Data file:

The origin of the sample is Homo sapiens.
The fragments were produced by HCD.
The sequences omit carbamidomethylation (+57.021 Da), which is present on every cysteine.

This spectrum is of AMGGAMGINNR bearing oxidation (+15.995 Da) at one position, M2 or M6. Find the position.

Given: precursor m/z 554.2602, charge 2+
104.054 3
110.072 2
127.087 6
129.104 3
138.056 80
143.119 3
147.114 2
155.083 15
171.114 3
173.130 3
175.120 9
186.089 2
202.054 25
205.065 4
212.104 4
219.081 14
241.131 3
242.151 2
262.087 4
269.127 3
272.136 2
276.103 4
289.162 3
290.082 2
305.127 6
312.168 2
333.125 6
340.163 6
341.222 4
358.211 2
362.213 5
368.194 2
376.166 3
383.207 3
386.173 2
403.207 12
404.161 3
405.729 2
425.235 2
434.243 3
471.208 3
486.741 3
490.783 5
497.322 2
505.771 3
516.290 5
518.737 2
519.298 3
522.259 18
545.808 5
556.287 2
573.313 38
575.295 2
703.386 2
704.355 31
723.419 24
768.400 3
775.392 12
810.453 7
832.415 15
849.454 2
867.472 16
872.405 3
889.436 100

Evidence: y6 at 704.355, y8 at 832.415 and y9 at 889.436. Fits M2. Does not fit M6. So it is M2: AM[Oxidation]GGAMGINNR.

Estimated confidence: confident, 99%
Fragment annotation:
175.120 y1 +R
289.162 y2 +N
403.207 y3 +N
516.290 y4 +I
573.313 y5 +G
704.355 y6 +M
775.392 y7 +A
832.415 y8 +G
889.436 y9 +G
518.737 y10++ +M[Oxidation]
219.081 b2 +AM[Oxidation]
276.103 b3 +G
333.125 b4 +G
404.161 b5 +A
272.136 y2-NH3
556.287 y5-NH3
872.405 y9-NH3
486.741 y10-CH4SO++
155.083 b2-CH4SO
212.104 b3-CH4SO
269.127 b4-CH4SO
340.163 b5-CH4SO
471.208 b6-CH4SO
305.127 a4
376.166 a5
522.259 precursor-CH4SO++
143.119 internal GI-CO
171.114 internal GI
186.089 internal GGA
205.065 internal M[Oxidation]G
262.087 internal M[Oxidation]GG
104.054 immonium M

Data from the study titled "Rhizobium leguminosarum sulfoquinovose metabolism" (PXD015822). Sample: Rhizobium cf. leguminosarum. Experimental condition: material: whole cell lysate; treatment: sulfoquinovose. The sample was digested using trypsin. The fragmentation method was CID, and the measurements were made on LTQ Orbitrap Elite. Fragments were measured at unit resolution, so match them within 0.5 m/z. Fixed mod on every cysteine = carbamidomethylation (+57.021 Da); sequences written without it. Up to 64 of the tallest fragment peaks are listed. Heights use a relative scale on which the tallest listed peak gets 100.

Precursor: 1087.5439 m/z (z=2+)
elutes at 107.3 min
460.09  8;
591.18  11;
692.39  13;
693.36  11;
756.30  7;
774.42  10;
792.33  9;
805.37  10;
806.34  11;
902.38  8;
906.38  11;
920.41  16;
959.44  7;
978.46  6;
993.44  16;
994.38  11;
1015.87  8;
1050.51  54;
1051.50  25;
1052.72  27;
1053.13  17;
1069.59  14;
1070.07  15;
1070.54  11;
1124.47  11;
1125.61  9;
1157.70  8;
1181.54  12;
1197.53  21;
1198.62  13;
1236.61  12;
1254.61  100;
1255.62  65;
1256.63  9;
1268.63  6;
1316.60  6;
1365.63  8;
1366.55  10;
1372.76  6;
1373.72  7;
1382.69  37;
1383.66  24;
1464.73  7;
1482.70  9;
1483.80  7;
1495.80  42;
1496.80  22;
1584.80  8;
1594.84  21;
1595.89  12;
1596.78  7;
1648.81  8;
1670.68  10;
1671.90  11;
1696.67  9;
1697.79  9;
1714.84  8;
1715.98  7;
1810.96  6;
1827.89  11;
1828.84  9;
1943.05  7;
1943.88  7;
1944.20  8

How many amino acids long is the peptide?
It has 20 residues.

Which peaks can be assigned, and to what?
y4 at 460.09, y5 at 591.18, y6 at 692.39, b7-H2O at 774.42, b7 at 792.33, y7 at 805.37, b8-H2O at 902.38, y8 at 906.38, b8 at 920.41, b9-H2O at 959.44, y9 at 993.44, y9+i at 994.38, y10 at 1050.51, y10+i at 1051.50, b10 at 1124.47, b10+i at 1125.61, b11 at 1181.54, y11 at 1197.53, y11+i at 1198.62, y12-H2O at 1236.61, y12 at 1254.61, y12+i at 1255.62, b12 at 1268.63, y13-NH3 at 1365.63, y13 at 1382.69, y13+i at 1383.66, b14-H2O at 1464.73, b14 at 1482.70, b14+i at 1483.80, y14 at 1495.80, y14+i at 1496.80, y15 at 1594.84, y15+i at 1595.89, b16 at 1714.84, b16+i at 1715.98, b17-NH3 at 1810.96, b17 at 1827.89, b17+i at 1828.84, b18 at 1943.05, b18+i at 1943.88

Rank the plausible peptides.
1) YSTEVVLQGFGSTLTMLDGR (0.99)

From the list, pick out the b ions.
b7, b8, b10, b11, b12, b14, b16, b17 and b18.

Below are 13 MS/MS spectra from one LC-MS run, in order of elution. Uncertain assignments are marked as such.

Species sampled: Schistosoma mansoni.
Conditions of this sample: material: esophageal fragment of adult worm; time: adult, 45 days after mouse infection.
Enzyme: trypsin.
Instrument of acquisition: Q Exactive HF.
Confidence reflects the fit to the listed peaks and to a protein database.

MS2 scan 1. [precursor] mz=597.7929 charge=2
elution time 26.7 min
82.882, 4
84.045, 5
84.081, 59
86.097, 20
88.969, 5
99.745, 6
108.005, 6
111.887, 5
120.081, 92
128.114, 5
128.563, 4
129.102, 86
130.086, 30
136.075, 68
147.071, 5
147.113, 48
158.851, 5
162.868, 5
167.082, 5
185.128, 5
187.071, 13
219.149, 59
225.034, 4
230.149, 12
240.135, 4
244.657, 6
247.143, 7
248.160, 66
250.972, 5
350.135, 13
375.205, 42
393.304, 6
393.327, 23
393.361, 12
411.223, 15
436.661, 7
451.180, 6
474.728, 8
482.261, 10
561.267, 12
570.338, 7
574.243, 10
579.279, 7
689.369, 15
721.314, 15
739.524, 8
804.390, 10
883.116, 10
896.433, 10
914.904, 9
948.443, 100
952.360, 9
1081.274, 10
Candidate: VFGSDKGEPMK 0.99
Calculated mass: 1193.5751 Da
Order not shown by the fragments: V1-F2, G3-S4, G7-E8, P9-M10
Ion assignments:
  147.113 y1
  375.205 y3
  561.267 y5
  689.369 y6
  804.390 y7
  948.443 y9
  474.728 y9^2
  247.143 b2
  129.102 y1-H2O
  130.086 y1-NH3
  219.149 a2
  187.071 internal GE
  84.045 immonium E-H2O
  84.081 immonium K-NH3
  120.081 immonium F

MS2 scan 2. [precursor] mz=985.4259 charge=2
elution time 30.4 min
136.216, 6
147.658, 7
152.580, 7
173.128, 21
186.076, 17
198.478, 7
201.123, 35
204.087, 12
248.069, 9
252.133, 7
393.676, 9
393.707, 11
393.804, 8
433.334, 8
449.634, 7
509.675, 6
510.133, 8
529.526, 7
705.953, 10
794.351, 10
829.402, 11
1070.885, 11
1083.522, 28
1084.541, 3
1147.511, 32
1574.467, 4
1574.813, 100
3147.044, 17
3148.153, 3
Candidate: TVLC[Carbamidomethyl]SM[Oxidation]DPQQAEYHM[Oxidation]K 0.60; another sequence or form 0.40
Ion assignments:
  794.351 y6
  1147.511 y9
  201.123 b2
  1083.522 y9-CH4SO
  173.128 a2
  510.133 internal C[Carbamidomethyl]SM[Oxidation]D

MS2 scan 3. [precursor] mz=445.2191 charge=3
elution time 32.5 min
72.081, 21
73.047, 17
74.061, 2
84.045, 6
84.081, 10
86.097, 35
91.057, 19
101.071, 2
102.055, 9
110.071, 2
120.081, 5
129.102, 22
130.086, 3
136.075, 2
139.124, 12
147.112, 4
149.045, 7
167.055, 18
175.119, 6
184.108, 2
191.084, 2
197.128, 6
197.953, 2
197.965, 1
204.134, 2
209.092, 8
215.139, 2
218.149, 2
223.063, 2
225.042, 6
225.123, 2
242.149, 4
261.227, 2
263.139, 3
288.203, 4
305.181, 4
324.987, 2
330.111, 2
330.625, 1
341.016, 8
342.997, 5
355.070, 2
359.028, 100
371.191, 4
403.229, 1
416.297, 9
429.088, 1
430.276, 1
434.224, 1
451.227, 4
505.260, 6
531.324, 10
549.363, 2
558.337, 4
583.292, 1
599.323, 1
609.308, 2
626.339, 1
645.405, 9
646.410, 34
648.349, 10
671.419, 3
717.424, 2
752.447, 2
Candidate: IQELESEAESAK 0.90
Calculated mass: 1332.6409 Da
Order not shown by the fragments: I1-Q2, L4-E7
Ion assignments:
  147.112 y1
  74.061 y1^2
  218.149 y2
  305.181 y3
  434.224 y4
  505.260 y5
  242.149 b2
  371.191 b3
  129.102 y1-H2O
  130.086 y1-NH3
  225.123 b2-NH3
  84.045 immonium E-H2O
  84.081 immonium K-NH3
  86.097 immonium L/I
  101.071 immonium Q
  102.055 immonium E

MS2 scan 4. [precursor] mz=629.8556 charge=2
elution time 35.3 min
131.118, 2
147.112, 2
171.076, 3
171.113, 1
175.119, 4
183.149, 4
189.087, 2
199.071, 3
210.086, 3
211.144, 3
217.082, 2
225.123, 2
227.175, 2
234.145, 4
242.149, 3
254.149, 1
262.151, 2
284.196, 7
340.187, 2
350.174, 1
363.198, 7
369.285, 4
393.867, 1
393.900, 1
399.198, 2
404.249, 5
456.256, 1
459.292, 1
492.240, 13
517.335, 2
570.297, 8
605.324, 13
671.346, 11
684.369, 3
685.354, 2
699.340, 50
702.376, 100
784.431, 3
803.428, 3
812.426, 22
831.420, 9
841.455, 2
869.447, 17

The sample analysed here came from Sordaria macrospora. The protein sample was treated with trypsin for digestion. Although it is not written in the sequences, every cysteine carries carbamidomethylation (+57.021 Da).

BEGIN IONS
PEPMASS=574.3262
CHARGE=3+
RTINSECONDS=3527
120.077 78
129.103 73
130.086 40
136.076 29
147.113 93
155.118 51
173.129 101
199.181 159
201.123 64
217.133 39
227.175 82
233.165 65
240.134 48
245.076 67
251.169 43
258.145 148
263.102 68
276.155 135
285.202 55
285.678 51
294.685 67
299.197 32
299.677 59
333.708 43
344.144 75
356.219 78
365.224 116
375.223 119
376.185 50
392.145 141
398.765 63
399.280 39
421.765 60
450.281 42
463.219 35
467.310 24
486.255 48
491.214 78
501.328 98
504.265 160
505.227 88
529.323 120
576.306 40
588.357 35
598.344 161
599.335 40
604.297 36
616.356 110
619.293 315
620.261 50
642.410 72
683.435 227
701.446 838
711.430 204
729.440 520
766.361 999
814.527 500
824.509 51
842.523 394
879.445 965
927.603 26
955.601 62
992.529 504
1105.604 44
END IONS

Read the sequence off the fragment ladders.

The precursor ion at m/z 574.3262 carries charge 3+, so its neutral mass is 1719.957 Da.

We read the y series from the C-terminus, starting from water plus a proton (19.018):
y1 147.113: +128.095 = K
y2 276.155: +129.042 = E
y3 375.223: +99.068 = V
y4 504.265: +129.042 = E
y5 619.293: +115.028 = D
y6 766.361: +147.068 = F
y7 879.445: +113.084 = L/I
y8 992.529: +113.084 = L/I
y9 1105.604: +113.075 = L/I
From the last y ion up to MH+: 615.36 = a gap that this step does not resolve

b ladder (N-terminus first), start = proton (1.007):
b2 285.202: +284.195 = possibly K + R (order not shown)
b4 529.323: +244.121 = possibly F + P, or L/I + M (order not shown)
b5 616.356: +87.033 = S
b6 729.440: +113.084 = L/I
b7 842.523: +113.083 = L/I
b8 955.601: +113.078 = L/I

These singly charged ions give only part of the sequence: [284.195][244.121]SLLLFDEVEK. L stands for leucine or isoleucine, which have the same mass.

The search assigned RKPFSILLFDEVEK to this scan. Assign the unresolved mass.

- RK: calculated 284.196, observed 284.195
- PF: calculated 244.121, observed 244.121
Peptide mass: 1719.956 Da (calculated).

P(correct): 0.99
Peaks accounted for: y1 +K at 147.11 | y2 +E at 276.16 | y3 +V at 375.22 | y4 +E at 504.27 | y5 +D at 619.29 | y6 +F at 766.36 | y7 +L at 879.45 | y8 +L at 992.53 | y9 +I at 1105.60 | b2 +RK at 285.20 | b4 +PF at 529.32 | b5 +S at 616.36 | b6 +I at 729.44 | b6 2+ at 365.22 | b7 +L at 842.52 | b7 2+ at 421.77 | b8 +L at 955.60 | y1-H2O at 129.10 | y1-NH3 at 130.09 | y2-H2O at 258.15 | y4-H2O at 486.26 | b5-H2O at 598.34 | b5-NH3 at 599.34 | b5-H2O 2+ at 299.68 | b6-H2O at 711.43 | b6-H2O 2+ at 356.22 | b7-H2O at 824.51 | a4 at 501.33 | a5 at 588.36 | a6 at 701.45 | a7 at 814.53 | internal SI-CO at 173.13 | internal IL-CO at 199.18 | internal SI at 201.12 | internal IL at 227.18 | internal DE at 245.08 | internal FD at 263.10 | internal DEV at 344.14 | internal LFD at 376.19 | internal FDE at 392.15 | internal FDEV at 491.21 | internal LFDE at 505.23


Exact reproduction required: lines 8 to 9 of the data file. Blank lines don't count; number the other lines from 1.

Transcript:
127.087 6
129.104 3